Gang victim remembered

Published 9:32 pm Tuesday, August 11, 2009

One year ago during the afternoon of Aug. 11, Ebony Clarke was talking to friends and taking care of her then four-month-old son.

By that evening, she was dead—an innocent bystander from a gang fight that turned violent.

Clarke’s murder was marked Tuesday with a march led by her mother, Barbara Williford, to send a loud and clear message—“I’m Ebony’s voice today,” Williford said.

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And according to Williford, law-abiding citizens are going to take back the streets of Bainbridge—take back the streets from drugs and gang activity.

“Because of one man’s stupidity caused my daughter to lose her life,” Williford said.

Also on Tuesday, Antonio Greenlee of Cairo was standing trial in the Decatur County Courthouse for felony murder charges stemming from Clarke’s murder.

As of Tuesday afternoon, the trial was still proceeding.

According to Bainbridge Public Safety investigators, Greenlee was firing a gun at another individual around the area of Broughton and Sims streets near the Bainbridge Housing Authority complex. A second bullet struck Clarke in the head, causing a fatal injury. Clarke, who lived on Fowlstown Road at the time, was visiting a friend at an apartment when the shooting occurred, investigators said.

The investigation is still pending and further arrests are forthcoming in association with a fight that started on Broughton Street and climaxed at the Sims Street apartment. It ended with Clarke’s murder and the aggravated assault of Travis Hallmon, who was shot in the leg.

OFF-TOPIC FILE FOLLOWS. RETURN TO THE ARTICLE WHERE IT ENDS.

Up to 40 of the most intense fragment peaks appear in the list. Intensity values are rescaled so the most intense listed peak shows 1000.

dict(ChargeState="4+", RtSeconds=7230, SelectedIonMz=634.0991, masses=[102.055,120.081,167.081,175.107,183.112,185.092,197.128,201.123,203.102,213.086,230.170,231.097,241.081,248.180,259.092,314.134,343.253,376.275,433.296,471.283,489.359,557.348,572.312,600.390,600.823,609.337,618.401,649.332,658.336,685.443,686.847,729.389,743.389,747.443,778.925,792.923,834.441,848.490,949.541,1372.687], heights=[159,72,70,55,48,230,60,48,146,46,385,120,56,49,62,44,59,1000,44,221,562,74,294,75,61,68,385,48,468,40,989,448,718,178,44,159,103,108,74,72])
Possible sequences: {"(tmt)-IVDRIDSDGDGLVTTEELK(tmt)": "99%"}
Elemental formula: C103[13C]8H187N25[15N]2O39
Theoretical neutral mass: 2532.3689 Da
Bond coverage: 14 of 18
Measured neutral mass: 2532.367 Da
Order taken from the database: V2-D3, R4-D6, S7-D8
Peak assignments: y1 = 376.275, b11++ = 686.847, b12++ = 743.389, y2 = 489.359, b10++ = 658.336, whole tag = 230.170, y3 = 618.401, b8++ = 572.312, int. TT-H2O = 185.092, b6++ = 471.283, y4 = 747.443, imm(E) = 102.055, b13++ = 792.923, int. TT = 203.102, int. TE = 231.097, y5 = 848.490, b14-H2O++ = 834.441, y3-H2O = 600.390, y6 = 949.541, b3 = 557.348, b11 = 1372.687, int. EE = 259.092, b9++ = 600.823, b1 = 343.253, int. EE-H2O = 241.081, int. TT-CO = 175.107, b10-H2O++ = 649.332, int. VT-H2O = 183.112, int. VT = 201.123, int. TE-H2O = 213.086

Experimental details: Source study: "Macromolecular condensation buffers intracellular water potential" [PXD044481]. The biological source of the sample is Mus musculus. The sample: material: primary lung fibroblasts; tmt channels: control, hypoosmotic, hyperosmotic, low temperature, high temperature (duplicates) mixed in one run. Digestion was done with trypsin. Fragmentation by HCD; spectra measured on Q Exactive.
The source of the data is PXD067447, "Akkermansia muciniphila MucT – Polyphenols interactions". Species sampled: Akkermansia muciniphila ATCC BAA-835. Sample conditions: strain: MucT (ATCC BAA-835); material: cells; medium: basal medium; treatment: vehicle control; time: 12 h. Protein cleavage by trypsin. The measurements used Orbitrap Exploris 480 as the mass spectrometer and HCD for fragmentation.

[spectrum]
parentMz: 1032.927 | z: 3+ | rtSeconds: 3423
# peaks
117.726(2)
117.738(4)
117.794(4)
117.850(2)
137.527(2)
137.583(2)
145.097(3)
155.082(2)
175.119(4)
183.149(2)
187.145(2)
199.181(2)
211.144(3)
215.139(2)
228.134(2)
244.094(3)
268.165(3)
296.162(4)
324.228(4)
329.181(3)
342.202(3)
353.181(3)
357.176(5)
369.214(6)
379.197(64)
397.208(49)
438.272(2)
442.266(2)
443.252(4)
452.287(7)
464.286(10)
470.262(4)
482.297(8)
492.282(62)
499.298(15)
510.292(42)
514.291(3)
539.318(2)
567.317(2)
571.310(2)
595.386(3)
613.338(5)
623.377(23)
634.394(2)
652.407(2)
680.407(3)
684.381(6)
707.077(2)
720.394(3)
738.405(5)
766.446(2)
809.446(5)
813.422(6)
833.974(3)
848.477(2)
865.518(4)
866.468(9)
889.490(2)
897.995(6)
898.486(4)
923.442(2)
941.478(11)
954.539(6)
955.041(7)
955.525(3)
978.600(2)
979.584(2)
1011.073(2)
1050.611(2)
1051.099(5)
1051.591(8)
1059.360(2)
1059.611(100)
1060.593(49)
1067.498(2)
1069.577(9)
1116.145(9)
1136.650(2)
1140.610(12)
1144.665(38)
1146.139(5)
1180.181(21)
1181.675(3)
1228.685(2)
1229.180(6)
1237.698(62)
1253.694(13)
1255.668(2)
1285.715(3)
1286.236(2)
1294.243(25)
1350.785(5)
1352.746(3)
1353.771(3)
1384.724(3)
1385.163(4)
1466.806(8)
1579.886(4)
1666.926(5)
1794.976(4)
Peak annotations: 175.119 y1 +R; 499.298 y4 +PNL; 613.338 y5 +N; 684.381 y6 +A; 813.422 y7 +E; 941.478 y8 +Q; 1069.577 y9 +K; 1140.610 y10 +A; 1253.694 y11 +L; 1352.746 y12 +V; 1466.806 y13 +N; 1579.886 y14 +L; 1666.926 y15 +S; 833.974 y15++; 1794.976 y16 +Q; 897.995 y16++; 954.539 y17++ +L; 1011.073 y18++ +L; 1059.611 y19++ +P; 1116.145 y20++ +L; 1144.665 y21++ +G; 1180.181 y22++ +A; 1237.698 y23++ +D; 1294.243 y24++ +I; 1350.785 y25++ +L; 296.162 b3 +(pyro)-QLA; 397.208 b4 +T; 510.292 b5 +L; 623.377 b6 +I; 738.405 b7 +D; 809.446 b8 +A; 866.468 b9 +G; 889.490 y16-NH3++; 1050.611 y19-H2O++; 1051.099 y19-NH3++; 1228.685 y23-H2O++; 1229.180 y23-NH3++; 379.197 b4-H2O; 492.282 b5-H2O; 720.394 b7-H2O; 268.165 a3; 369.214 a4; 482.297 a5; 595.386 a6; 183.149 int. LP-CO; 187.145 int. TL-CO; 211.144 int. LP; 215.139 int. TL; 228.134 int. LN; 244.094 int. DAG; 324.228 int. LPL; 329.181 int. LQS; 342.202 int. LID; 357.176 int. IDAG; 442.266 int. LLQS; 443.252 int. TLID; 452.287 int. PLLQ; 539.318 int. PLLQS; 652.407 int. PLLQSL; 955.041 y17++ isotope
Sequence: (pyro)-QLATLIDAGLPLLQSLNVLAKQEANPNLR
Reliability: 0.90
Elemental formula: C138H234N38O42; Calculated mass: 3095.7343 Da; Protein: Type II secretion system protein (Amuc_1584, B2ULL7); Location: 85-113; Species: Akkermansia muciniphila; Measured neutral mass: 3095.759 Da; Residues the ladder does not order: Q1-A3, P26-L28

‘Taking it back’

Williford hopes that Clarke’s death will spur the community to “take back the streets,” to eliminate drugs and gang activity around Bainbridge and within Decatur County.

Williford and approximately 30 people started their program in front of the Bainbridge Housing Authority on Sims Street. They held hands and prayed.

The group then walked toward Willis Park, where there were a series of speakers, which included the Revs. Adren Bivins, Randall Hines and Stephen Webb; Bainbridge Public Safety Director Larry Funderburke and Capt. Ryan Wimberley; Friendship House of Jesus Administrative Director Josh Paske, and Williford.

“It’s ashame that something like this had to happen in order to ‘take it back’,” said Funderburke. “It’s going to take a community to take it back.”

Capt. Wimberley, who is the community relations coordinator and coordinates the city’s Neighborhood Watch program, said the city is experiencing more drug and gang activity.

Wimberley touted the concept of Neighborhood Watch to the approximately 50 people at the Willis Park portion of the program.

“Neighborhood Watch belongs to you—the community. It’s a method to come together,” Wimberley said.

Wimberley said many times, witnesses may have seen something that they might not think is significant, but in fact, it is to investigators. He said also some witnesses, and even victims, are reluctant to talk with police because of fear or peer pressure that encourages some not to cooperate with police.

“The best evidence we can have is a witness,” Wimberley said.

Williford said she hopes to have an outreach program that would curtail the drug and gang activity in Bainbridge.

Clarke was 21 years old when she died. Her now 16-month-old son has been adopted by Williford.